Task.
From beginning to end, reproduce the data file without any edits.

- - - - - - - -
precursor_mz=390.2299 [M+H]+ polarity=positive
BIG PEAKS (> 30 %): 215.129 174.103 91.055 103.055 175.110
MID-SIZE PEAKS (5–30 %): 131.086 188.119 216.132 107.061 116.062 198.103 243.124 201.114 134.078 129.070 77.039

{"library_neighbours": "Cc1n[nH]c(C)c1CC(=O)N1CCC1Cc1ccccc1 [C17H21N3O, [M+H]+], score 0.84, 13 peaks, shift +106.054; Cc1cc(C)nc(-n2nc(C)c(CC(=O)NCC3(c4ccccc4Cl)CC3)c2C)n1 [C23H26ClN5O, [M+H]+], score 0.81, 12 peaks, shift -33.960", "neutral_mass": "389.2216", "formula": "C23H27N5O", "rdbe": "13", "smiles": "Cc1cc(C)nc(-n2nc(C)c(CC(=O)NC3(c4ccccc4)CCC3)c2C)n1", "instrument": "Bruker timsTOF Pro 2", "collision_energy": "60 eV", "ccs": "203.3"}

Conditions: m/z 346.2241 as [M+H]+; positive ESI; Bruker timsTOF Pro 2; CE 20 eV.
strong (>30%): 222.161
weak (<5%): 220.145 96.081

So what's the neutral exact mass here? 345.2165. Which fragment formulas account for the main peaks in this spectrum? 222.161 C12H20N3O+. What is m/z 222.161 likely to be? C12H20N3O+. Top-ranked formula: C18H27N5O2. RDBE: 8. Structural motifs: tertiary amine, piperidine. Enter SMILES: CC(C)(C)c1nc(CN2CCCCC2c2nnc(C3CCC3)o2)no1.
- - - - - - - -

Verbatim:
precursor_mz=390.2299 [M+H]+ polarity=positive
BIG PEAKS (> 30 %): 215.129 174.103 91.055 103.055 175.110
MID-SIZE PEAKS (5–30 %): 131.086 188.119 216.132 107.061 116.062 198.103 243.124 201.114 134.078 129.070 77.039

{"library_neighbours": "Cc1n[nH]c(C)c1CC(=O)N1CCC1Cc1ccccc1 [C17H21N3O, [M+H]+], score 0.84, 13 peaks, shift +106.054; Cc1cc(C)nc(-n2nc(C)c(CC(=O)NCC3(c4ccccc4Cl)CC3)c2C)n1 [C23H26ClN5O, [M+H]+], score 0.81, 12 peaks, shift -33.960", "neutral_mass": "389.2216", "formula": "C23H27N5O", "rdbe": "13", "smiles": "Cc1cc(C)nc(-n2nc(C)c(CC(=O)NC3(c4ccccc4)CCC3)c2C)n1", "instrument": "Bruker timsTOF Pro 2", "collision_energy": "60 eV", "ccs": "203.3"}

Conditions: m/z 346.2241 as [M+H]+; positive ESI; Bruker timsTOF Pro 2; CE 20 eV.
strong (>30%): 222.161
weak (<5%): 220.145 96.081

So what's the neutral exact mass here? 345.2165. Which fragment formulas account for the main peaks in this spectrum? 222.161 C12H20N3O+. What is m/z 222.161 likely to be? C12H20N3O+. Top-ranked formula: C18H27N5O2. RDBE: 8. Structural motifs: tertiary amine, piperidine. Enter SMILES: CC(C)(C)c1nc(CN2CCCCC2c2nnc(C3CCC3)o2)no1.